There is a widespread misperception that the course of a presidential campaign flows directly from the candidate's persona. Naturally, a Howard Dean campaign would differ in style and atmospherics from one featuring Wesley Clark or John Kerry or Richard Gephardt. But with so little room to maneuver, the Democratic formula for victory will depend less than ever on the identity of the nominee. Instead it will be dictated by geographic and demographic necessity—how best to cobble together the necessary 270 electoral votes. The candidate must carry a sufficient number of swing states, and success in each one will depend on highly specific combinations of constituencies and issues—many of which can already be identified. In other words, just as the genetic blueprint for human beings and chimpanzees is 95 percent identical, the campaign blueprint for the Democratic candidates will be nearly the same, regardless of which becomes the party's nominee.
The unprecedented closeness of the 2000 presidential election has had dramatic effects on the political world, from the news media's hesitancy to call election results to the parties' renewed emphasis on voter turnout to the newfound superstition among speechwriters that they must prepare three versions of a candidate's election-night remarks: the dignified victory speech, the gracious concession, and a third in case the election is too close to call. To political demographers, who digest ungodly amounts of data in an effort to understand and predict the behavior of the American electorate, the 2000 contest provided a sort of Rosetta stone: a demographic snapshot of a nation in perfect balance, which has become the starting point for strategy in 2004.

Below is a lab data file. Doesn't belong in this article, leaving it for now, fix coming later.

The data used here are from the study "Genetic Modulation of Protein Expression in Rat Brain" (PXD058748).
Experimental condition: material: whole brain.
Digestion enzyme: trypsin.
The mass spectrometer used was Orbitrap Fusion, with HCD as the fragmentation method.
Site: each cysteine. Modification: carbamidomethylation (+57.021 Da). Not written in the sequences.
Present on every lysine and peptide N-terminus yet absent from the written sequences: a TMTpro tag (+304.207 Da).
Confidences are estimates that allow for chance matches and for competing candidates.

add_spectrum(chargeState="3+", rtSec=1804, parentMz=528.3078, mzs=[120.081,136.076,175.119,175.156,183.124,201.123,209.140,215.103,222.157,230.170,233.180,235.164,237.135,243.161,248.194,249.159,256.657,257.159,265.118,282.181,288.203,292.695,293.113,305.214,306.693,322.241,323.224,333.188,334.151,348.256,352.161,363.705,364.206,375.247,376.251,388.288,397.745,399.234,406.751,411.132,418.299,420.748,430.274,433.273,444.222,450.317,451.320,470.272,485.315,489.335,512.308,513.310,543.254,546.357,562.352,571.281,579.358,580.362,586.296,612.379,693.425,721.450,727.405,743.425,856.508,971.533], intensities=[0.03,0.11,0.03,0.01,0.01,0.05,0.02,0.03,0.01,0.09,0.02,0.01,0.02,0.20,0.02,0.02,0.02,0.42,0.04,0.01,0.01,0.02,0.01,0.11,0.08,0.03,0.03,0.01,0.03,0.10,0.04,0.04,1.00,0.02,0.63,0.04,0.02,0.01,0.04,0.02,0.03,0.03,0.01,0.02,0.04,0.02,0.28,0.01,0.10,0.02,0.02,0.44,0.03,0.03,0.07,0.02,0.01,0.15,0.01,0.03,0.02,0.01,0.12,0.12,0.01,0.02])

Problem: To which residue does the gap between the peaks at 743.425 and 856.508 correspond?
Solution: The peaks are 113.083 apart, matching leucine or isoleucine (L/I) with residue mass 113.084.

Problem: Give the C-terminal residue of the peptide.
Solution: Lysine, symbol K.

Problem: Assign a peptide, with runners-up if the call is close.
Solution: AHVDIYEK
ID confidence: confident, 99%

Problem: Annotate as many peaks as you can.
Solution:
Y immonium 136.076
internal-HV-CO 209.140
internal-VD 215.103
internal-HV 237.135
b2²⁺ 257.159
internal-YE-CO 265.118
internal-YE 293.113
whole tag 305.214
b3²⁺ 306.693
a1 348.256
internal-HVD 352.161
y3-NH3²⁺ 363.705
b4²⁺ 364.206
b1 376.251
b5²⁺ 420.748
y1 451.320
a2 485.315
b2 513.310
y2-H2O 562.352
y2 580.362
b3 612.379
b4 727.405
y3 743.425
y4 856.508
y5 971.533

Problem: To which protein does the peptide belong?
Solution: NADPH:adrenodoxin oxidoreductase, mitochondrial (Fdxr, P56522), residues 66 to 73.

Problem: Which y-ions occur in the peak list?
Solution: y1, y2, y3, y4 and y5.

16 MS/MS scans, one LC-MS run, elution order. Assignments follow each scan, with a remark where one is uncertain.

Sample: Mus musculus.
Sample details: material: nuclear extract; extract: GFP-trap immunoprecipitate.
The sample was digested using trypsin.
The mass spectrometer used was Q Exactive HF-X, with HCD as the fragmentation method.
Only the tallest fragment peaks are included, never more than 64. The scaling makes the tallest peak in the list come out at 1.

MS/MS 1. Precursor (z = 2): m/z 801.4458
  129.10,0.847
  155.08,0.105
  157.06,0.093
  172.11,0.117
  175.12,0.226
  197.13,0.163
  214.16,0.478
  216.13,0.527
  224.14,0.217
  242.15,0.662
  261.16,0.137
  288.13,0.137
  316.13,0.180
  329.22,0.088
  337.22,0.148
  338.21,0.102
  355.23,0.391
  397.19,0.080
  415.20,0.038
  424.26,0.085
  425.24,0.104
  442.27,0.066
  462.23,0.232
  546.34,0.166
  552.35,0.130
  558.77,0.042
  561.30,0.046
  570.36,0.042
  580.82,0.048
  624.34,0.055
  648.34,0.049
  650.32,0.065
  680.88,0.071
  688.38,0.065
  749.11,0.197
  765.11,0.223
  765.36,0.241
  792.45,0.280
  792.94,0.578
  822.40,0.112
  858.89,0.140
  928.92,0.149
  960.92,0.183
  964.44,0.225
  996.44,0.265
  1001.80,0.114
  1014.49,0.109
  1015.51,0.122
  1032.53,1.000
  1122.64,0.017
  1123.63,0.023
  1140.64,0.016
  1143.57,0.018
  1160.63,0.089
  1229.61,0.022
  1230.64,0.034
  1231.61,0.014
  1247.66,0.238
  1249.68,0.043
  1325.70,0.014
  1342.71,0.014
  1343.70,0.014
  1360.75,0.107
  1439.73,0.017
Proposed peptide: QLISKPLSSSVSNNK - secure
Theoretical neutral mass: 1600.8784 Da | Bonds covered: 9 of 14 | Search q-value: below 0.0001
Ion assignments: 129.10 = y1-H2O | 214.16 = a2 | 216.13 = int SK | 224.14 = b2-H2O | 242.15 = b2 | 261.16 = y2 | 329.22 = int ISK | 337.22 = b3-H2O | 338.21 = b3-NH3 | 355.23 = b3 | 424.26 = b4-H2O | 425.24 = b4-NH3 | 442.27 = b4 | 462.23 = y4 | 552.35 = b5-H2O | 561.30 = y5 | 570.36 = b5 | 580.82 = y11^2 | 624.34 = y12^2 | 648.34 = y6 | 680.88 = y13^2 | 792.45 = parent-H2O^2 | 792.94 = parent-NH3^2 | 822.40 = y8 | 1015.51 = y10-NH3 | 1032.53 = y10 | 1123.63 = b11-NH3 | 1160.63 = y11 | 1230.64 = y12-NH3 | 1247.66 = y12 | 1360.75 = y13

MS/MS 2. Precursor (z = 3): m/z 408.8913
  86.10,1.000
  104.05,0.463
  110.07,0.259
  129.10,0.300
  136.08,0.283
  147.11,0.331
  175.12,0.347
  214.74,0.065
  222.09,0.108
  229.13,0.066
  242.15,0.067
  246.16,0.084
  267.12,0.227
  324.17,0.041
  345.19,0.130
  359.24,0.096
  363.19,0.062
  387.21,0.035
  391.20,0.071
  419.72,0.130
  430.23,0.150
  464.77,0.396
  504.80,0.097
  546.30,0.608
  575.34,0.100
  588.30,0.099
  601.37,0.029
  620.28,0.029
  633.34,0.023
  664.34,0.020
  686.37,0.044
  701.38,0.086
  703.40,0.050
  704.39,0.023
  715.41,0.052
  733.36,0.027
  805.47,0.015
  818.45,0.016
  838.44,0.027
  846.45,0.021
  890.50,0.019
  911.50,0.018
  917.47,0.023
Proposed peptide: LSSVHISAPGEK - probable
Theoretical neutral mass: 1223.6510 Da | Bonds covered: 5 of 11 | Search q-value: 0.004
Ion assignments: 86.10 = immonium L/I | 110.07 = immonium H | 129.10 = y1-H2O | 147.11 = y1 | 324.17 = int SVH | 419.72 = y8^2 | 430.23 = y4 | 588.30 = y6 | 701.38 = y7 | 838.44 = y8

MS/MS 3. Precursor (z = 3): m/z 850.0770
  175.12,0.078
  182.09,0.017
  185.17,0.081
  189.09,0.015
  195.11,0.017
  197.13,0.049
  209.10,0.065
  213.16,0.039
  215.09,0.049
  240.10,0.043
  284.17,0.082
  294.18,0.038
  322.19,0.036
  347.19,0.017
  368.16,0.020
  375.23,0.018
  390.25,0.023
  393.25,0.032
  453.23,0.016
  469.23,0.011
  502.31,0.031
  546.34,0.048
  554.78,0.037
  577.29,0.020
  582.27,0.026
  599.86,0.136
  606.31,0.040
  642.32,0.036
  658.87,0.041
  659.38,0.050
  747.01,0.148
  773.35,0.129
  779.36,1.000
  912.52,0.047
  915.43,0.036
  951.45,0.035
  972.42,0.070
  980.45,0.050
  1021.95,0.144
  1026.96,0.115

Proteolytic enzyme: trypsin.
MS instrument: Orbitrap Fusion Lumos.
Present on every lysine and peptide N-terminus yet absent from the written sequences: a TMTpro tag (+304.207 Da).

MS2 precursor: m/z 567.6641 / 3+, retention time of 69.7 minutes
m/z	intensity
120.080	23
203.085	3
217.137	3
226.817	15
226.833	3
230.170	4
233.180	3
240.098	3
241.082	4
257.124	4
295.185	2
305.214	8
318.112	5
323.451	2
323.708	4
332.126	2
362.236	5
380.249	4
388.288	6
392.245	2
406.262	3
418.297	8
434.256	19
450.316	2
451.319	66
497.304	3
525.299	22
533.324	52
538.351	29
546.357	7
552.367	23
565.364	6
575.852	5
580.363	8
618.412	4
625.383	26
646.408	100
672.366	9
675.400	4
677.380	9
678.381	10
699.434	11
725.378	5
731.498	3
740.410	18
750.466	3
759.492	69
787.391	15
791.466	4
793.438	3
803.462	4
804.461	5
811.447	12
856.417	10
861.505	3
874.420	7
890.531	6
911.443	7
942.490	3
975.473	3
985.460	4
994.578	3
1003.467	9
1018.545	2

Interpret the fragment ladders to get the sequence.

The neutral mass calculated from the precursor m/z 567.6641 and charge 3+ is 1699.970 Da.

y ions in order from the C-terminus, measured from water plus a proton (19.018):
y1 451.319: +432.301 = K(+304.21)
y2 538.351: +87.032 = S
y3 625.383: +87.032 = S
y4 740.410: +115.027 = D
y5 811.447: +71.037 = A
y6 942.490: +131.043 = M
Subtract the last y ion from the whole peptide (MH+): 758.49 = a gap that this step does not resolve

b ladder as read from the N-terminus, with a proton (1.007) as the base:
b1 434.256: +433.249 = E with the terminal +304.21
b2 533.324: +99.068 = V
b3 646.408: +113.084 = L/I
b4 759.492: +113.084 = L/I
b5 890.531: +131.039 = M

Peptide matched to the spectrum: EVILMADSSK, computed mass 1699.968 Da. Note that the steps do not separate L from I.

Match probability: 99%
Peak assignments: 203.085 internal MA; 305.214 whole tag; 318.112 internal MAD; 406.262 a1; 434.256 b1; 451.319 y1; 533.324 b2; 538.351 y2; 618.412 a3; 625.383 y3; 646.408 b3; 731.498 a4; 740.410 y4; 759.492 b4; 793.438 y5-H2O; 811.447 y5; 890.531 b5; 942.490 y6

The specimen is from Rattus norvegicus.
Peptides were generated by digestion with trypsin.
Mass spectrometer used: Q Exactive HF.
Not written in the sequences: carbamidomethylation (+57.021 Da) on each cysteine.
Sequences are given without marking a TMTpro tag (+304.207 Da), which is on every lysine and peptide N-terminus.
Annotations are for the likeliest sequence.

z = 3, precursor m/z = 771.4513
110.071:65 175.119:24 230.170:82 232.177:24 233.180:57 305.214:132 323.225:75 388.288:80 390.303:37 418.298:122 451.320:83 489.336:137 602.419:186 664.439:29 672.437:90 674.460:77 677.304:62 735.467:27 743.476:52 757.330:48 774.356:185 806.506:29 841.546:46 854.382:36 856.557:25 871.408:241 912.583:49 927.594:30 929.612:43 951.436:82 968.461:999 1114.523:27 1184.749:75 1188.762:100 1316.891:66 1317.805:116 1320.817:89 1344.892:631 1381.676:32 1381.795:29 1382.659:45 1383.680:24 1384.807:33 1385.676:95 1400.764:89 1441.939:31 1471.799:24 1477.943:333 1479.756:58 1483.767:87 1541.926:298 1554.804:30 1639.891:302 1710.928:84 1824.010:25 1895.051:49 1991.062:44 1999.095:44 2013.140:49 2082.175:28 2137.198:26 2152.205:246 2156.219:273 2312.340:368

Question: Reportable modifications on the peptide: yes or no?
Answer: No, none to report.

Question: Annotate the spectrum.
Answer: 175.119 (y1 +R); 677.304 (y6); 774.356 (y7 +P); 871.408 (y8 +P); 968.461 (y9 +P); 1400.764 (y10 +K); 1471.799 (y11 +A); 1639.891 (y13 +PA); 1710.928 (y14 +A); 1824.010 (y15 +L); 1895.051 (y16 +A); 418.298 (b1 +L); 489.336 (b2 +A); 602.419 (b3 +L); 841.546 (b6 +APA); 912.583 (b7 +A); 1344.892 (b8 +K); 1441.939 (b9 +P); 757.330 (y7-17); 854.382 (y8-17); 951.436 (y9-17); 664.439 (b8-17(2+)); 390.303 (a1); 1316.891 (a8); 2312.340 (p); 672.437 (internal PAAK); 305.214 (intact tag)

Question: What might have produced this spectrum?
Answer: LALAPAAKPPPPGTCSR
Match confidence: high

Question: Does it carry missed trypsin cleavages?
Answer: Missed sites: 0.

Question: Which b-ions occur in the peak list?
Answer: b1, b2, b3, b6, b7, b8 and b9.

All told, twelve states in the previous presidential election were decided by fewer than five percentage points. Along with two or three other states where demographic changes portend a similar closeness, they make up the battleground this year. The most significant states are scattered across the Pacific Northwest (Oregon, Washington), the Southwest (Arizona, Nevada, New Mexico), and the Rust Belt (Ohio, Pennsylvania, West Virginia), with outliers on the East Coast (Florida and New Hampshire) and others along a lengthy stretch of the Mississippi River, from Minnesota and Wisconsin down to Arkansas and Missouri. The next Democratic campaign will closely follow this map.